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Arts & Exhibits

Technology and Interaction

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The new technologies produced by the telecommunications and electronics industries have revolutionized the way we inhabit space. Before the introduction of the phone, Global Positioning System (GPS), and computer, people interacted much more with the immediate environment. Now, most interaction is mediated; there is usually a keyboard, scroll wheel, or touch screen standing between an individual and a space.

The transition from the natural world to a haptic, artificial environment is exemplified by the relationship of the sun’s path in the sky and the clock. There is a direct connection between the two systems. The timepiece, based on the sun’s movement yet altered to meet people’s needs, is an artificial, consistent measure of the passing of a twenty-four hour day, whereas the sun’s arc through the sky changes throughout the year. Most people do not realize the connection.

The human race has experienced many such shifts. In addition to that above, examples include the transition from partial shelter, such as caves and wooded refuges, to houses and dwellings, as well as the transition from manual labor to the use of machines.

Each step of evolution of humans’ interaction with and enhancement of the world has led to a more developed conception of space and existence. The ability to abstractly conceive of, define, and manipulate physical elements has allowed people to be more efficient and effective, removing the messy impediments of the natural world. Critics of this transformation state these changes make the environment more sterile. On the other hand, as technology improves, material and energy consumption is minimized. However, this efficiency promotes an increase in the complexity of systems, possibly leading to an increase in consumption and the mechanization of being.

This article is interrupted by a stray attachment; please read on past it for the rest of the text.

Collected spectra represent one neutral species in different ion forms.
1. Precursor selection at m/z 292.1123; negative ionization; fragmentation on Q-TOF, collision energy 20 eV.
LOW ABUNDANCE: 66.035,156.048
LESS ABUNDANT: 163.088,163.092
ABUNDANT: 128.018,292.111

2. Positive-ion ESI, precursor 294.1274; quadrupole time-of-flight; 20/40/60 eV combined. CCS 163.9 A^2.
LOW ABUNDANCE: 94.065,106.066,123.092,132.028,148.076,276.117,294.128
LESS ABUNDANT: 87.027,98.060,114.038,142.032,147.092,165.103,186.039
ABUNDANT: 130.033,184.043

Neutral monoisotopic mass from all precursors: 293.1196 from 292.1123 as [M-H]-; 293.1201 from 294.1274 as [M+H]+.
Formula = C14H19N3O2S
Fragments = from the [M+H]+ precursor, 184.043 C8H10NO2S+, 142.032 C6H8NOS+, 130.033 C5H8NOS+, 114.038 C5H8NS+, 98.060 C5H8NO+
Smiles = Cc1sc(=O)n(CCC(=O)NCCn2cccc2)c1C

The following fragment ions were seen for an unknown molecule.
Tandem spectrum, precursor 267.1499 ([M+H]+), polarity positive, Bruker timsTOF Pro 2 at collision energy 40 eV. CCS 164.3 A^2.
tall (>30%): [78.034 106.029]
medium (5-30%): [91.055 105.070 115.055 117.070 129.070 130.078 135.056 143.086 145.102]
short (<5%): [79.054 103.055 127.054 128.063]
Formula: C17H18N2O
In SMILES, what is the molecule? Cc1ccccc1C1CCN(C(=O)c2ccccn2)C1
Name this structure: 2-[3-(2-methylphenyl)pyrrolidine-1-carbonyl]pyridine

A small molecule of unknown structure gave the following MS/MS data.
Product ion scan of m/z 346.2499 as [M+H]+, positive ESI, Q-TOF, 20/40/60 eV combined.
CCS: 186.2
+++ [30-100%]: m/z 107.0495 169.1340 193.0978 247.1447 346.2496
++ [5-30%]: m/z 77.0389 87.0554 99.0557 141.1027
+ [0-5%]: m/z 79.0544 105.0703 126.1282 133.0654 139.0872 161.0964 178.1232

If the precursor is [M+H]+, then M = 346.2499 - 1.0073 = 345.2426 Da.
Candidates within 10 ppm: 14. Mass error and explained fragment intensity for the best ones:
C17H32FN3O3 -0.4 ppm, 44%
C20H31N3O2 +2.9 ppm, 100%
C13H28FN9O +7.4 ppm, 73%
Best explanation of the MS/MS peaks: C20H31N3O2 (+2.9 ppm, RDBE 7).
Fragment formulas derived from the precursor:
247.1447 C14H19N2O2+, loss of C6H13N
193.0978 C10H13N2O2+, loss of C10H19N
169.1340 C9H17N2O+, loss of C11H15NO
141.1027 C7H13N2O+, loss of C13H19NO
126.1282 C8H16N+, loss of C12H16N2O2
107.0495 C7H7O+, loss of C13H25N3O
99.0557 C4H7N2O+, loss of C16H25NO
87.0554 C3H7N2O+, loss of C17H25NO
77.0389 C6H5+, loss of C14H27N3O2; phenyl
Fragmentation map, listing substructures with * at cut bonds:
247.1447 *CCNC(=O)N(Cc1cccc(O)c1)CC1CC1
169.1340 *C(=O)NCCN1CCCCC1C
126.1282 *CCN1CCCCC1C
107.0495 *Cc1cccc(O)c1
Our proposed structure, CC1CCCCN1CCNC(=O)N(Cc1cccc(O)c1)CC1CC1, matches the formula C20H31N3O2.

It is conceivable that the evolution of systems of interaction will lead to a wholly new and unique way of life. Some scientists, authors, and engineers have discussed the possibility of a singularity where the mechanisms of human ingenuity will be able to build upon and outstrip the initial designs of people. In this scenario, the self-evolving system might estrange humanity, leaving people without a direction or purpose. Though this might be only science fiction, it could be a parable of mankind’s ignorance of a higher existence or intent. On the other hand, it could be a rediscovery of paradise.

One might lament the change in interaction with our world, but the new technologies may allow a more human-oriented mode to act. Nonetheless, we must not forget or ignore the natural world whether because of the possible failure of our own technology or the loss of humanism. Though we move forward, we should not forget our former understanding and values.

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